Pet of the Month - Dolly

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01/07/2015
Dolly is a 6 year old Bichon Frise who has been in to see us twice over the last few months for major orthopaedic surgery.
Dolly has now had 2 cruciate repairs undertaken on both her hind legs. Cruciate repair requires the joint to be opened and the remnants of damaged ligament to be removed. The menisci (cartilages) is examined, and any damaged meniscus is also removed. The next step is to stabilise the joint. A length of leader line (like fishing line) is anchored around the fabella (a small bone behind the lower femur) and passed through a bone tunnel which is drilled through the top part of the tibia. The two ends are then secured with a crimp when the correct tension has been applied.

Her first operation was performed on her left leg in April by our referral orthopaedic surgeon Nicci Meadows from RATA vets. She comes to Viking Vets to perform the surgery, which means your pet is more comfortable with familiar surroundings, and we can continue to see your animal through the post operative care procedures here at the surgery. We feel this way we can provided a better continuity of care for your pet.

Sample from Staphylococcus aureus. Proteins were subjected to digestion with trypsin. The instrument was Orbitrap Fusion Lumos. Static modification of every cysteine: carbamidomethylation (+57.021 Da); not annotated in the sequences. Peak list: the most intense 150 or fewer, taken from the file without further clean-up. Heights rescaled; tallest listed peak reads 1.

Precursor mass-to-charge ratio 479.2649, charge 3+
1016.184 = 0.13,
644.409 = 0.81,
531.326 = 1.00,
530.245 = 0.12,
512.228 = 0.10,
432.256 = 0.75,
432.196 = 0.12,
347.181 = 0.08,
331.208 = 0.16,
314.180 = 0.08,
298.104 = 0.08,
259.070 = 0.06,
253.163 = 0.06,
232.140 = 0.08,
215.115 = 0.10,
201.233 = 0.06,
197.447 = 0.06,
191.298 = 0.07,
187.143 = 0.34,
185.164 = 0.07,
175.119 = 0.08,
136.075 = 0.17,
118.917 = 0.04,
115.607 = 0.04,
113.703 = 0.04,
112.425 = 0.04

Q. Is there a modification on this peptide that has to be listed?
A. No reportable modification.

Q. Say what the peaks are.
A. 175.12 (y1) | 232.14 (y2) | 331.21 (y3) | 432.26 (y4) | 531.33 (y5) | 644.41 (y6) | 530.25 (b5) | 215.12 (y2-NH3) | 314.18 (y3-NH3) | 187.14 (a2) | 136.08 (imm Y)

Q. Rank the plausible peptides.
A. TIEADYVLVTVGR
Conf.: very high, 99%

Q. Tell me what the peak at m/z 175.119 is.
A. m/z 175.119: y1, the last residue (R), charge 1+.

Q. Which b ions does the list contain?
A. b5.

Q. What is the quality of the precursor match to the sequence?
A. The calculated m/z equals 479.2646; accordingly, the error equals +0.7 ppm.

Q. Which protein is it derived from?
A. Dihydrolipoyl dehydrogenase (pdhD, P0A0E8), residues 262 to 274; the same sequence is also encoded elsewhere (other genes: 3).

Dolly’s first operation went very well, although due to a patella (Knee cap) problem it meant she had to undergo an extra procedure to fix this while she was under anaesthetic. This is called a Tibial Tuberosity Transposition (TTA): This procedure is carried out in all dogs with patella luxation, unless they are very young and their bones are immature. The portion of the bone the patella tendon attaches to is cut with a bone saw, and moved in the appropriate direction to align the thigh muscles with the stifle to allow the patella to track correctly. It is then secured in its new position with bone pins.
While recovering from her first operation unfortunately Dolly became suddenly lame on her right leg. She was brought in for an X-Ray which confirmed that her other cruciate and patella needed fixing.

She had surgery again with our RATA vet Nicci, which again went very well. It is now very important that she rests and recovers fully from both surgeries. Cruciate surgery requires a slow and steady return to exercise and Dolly will need to follow her rehabilitation programme over the next 4-6 weeks.

We wish Dolly a speedy recovery and would like to thank her for being such a great patient while she has been in with us. Although she must have been very uncomfortable and in pain she has been a star while she was hospitalised. She has been very lucky to have had a loving family around her to support her at this time.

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